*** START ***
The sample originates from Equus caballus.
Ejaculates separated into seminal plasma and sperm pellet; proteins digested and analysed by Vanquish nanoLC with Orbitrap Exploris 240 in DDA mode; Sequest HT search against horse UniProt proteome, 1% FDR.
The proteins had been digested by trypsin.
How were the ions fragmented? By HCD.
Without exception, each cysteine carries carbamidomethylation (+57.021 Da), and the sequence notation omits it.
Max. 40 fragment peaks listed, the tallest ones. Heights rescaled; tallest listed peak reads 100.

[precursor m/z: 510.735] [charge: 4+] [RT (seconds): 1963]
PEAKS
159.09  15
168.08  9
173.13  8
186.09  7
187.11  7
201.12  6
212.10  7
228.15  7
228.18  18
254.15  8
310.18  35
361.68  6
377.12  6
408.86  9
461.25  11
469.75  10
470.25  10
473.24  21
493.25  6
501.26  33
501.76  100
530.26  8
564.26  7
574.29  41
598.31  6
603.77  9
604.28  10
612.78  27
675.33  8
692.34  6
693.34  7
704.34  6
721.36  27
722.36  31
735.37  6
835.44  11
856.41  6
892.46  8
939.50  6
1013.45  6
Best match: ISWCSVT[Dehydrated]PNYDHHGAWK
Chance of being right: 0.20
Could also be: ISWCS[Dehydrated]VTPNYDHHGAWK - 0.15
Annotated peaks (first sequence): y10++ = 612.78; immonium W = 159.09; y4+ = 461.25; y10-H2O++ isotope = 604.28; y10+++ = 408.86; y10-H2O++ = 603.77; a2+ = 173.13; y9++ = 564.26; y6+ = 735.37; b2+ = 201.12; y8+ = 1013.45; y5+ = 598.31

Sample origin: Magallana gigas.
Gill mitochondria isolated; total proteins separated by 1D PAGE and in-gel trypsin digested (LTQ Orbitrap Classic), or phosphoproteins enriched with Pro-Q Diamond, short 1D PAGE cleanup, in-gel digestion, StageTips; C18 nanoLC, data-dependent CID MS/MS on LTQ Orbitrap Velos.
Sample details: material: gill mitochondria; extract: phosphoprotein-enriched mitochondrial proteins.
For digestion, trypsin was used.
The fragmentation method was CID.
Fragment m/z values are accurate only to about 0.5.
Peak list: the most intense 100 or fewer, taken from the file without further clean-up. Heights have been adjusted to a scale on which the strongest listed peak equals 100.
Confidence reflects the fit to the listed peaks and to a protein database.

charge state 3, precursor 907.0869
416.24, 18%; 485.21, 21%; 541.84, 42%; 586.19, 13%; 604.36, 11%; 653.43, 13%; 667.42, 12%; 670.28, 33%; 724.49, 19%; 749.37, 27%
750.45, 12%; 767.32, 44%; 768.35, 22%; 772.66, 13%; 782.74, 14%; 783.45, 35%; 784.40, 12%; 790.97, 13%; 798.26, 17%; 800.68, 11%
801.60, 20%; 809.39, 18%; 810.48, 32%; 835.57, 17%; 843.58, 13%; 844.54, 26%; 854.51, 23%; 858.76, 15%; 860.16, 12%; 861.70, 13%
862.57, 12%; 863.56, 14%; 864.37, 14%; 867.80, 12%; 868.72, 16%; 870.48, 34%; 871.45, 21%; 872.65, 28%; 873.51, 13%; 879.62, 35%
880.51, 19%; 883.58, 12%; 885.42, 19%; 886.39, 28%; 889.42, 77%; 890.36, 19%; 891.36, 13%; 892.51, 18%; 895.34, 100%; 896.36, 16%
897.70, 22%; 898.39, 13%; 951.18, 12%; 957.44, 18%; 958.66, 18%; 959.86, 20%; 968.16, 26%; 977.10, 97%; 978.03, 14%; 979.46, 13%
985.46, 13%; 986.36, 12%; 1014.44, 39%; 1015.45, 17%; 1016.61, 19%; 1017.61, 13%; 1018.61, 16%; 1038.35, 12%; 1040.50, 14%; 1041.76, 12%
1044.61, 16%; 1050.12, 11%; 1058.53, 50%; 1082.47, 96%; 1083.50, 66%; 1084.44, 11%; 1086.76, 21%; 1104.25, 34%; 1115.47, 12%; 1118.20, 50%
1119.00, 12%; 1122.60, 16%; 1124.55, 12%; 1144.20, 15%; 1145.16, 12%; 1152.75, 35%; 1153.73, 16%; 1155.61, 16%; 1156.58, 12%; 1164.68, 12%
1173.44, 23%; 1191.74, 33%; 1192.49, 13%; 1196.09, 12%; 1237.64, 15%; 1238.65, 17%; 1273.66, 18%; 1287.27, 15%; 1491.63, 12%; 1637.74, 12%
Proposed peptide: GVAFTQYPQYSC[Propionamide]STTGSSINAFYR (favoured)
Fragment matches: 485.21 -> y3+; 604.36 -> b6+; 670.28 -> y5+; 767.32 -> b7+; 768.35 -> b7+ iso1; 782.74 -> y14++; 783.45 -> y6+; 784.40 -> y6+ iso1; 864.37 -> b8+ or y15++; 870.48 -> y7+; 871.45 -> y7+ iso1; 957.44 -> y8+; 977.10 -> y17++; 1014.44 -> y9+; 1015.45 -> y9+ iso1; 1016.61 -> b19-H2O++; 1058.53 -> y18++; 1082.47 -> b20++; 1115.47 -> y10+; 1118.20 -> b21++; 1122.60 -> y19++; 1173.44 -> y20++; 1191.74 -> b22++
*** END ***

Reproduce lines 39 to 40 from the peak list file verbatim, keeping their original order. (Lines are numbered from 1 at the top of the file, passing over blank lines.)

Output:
693.34  7
704.34  6